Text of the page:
In this case, we draw a 3D object in the scene and enable the canvas. A canvas in Unity is what renders your UI elements.
For the second object, when the front of our office building is on the camera, we opted to just display a UI element but not remove it when it leaves the camera. The user has to click it away. This makes it easier to interact with UI. You do not have keep the camera pointed towards the object.
For the prototype, we chose to use the visual configuration of the Object Trackable’s in Unity for the sake of speed of prototyping. However when making a real application with many trackers it would pay off to turn this sort of event handling into reusable scripts. So we can perform actions programmatically which makes development and maintaining the app a lot quicker.
We can do whatever we choose with the triggers but for now, we left it to rendering 3D objects and standard UI elements. However, with these same techniques you could render entire virtual worlds over your camera image and make them fully interactable by the user.
We will not go into too much detail about the Unity Canvas elements, but if you want to know more about that have a look at the Canvas documentation of Unity.
Two other components that are of interest are the “Generic Image Shower” and “Generic Video – Player”. These are reusable objects we build in order to easily show a photo or video. The idea behind this is that we turn features like this into components. So we can easily reuse these in any augmented scene we create. Other features that would be good candidates in the future would be audio clips, one for 3D models and possible even generic UI components.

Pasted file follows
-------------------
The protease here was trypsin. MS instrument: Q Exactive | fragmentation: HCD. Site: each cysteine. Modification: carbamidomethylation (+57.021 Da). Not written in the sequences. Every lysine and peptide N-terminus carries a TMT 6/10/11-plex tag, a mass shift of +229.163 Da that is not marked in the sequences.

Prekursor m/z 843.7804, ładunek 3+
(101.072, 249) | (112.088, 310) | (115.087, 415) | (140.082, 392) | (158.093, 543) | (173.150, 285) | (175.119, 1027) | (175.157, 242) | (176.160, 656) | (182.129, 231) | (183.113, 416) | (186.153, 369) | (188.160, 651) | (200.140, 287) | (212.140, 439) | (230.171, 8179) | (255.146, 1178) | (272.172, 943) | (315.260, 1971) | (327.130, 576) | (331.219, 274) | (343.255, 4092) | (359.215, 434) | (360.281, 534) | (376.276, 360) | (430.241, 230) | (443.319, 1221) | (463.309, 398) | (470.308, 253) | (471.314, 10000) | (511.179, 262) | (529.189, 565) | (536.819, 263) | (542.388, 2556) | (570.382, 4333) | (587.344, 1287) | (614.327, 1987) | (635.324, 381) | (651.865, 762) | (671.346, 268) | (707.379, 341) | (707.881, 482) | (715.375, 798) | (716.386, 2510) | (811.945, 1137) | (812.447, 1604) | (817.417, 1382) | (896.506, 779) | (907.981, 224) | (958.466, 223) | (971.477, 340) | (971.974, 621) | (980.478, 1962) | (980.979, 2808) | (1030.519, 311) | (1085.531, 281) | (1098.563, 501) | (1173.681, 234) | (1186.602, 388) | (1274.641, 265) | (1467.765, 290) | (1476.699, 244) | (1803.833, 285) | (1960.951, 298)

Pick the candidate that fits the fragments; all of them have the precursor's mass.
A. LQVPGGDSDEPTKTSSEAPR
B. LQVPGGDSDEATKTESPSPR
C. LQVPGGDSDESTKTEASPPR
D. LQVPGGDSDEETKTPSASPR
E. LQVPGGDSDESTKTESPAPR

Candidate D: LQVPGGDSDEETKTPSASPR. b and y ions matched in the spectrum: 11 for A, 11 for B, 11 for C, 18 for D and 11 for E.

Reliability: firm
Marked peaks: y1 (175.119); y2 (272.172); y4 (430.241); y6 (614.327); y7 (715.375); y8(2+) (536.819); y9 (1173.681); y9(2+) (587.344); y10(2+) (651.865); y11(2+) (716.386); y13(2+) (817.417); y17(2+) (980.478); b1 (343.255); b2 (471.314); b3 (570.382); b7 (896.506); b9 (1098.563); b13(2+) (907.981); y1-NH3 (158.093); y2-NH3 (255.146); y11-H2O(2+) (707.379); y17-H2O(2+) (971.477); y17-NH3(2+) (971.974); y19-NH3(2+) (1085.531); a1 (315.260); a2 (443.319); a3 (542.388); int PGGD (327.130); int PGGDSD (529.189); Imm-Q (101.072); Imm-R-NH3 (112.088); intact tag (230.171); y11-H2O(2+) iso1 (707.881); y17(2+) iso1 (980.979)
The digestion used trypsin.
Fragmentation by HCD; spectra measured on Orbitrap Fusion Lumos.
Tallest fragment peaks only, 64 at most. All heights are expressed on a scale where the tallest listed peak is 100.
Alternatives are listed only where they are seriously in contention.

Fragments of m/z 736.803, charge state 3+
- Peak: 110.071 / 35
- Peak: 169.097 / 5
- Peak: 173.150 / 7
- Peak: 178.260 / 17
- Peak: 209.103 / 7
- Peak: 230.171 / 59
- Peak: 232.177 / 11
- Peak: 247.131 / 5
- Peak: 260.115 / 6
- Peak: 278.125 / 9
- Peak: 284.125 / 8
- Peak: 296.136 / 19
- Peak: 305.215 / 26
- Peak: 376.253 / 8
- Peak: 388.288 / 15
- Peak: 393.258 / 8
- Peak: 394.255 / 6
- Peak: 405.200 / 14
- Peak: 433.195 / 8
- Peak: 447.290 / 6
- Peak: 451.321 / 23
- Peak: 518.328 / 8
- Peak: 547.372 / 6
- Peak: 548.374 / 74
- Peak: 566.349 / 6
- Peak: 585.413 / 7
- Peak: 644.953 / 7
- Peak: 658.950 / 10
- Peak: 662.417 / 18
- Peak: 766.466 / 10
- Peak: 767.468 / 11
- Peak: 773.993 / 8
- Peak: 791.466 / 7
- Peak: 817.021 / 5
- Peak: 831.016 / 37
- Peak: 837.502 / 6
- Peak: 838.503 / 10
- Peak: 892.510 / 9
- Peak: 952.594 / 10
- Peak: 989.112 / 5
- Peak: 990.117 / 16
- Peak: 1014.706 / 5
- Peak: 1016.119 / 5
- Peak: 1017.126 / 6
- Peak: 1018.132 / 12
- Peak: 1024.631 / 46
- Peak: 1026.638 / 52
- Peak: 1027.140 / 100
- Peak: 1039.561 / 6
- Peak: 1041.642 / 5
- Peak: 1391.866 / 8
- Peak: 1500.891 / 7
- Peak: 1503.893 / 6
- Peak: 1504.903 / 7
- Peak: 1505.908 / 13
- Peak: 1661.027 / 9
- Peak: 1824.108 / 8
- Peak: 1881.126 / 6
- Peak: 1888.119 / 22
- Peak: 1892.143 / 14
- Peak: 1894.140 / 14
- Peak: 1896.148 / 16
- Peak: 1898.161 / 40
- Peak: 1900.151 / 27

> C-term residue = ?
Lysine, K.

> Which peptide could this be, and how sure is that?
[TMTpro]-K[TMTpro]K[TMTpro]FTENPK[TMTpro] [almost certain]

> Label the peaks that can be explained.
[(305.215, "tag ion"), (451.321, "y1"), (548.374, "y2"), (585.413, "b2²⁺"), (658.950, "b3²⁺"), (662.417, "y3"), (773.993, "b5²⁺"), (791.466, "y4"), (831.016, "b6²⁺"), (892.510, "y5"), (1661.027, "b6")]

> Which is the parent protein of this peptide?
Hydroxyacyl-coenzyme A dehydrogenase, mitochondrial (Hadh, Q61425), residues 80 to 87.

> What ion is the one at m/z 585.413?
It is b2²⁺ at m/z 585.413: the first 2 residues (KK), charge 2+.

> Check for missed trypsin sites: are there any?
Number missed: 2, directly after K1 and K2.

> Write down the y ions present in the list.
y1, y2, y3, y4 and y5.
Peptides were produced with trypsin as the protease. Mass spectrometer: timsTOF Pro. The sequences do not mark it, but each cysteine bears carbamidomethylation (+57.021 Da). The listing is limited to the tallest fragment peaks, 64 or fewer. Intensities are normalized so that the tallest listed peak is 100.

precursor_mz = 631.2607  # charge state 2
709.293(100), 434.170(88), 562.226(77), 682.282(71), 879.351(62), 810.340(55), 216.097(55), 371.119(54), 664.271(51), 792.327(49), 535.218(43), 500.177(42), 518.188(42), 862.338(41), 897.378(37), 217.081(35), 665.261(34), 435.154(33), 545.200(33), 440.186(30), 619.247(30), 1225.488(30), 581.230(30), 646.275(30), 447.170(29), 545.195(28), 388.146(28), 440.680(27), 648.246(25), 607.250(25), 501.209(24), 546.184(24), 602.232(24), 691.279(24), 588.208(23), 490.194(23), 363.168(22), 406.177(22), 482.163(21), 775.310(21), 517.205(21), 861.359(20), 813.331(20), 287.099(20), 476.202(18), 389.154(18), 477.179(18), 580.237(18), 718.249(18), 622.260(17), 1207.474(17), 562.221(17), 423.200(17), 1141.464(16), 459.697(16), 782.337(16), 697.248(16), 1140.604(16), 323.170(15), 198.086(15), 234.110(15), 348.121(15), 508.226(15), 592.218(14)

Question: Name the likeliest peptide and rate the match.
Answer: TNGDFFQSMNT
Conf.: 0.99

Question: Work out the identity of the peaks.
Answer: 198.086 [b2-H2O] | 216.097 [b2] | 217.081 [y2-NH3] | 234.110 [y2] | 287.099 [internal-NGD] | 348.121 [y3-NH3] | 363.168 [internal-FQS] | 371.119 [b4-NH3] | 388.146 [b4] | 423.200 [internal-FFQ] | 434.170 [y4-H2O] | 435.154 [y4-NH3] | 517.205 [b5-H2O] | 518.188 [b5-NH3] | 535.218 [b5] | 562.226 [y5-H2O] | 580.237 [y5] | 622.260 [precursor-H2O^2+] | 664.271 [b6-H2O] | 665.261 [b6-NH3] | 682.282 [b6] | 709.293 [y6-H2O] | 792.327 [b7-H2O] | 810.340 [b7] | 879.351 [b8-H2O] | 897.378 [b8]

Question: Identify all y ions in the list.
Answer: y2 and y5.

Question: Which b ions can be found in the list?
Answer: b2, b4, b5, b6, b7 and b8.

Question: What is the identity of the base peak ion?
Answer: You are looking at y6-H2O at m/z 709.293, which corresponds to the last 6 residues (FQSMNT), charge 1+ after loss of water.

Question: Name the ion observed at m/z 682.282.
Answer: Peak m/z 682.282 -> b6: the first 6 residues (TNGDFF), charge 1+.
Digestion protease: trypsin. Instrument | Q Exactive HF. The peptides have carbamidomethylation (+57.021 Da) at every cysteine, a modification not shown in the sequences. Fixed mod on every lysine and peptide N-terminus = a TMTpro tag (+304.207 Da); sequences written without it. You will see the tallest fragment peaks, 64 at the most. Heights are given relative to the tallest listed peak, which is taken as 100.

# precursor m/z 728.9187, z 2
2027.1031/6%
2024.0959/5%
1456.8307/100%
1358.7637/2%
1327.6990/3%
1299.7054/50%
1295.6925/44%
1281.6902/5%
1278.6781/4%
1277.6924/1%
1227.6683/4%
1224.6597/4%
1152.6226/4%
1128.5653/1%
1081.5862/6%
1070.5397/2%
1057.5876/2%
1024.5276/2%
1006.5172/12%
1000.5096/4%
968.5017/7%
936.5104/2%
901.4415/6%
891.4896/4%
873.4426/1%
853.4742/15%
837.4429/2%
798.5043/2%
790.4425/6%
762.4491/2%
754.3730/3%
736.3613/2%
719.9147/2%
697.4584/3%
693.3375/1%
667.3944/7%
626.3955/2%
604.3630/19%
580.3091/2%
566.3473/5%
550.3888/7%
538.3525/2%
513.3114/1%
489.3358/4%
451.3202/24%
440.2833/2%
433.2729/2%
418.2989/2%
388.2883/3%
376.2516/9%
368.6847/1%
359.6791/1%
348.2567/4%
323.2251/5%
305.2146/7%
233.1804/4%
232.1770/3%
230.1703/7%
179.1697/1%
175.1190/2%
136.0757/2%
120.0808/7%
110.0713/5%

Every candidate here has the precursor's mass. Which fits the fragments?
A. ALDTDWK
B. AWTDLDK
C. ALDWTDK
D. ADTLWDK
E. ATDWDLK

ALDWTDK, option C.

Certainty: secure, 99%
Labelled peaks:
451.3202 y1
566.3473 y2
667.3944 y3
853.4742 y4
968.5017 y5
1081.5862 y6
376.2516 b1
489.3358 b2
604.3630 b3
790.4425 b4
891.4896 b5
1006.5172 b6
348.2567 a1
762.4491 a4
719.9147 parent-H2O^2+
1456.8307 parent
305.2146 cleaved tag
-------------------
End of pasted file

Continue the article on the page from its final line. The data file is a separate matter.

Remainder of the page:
There are lots of potential paths of improvements for the prototype if we would turn it into a real application.
Localization would be beneficial so we could offer our app in multiple languages. You would achieve this by separating all the text from the presentation layer and have a piece of middleware (unity script) select the text based on the current language selected.
Building the entire UI by hand in the Unity editor can become cumbersome with many different screens and visuals. Ideally, you would want to have generic UI components that make up your screen which gets generated based on code and configuration rather than manual actions in an editor.
Content in these sorts of apps need to be maintained in order to achieve this. The same configuration mentioned above could be obtained from a CMS server which holds the latest definitions of what to show to the end user. This would also enable the app to be easily adapted for multiple use cases. The type of content you should think about is text, videos and/or images to display.
A target collection is small enough that it can be transmitted over an internet connection. So if you would be building an app where internet access is not an issue it would theoretically be possible to create one generic app that reads the point cloud, what to do and its output.
We did it!
So we have achieved our goal. We have an app that is capable of recognizing a building. Furthermore it shows a text and video (once it is recognized). Actually the app can also show photos, open a website and open the phone app with a predefined number. Last but not least it shows a dancing 3D model when recognizing our logo on the wall. Mission accomplished!
Thanks for reading again !
Robin & Bouke